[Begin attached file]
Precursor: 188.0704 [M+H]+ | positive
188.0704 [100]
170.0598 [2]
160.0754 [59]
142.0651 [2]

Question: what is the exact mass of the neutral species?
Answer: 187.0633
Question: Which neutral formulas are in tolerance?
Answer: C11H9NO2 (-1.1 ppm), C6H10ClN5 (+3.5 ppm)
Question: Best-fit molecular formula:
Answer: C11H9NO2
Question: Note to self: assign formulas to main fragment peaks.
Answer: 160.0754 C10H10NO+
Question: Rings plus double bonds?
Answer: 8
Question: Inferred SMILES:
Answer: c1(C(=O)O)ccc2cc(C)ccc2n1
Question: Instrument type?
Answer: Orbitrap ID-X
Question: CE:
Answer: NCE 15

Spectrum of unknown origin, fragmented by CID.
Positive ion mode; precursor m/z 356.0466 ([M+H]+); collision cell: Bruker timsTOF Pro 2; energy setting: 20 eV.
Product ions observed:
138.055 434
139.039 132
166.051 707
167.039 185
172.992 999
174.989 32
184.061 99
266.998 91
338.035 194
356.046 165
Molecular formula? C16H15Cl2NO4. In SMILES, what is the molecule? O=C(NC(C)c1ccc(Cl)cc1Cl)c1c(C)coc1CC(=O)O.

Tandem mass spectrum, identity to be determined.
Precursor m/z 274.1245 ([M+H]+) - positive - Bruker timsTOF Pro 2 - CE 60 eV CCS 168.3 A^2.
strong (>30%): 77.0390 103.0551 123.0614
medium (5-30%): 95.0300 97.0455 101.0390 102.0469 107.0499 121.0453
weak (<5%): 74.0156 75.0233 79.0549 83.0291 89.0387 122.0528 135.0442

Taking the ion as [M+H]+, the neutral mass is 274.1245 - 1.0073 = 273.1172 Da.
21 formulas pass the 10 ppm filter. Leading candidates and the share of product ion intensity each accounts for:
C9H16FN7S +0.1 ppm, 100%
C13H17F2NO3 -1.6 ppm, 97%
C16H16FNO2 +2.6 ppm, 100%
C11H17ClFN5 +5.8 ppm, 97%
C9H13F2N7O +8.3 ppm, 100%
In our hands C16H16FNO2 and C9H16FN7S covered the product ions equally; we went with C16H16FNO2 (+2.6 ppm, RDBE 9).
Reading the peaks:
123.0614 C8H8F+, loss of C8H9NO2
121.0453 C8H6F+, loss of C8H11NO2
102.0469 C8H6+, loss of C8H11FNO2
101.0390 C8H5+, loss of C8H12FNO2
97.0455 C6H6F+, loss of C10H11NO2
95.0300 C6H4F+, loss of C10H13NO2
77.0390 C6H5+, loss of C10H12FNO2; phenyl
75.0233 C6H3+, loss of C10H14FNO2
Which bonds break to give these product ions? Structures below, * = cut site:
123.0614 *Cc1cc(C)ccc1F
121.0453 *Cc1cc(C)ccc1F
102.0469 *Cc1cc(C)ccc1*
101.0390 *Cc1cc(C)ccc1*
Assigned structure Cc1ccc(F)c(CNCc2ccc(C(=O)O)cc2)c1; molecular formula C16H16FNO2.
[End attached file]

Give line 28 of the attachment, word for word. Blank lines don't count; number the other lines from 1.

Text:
167.039 185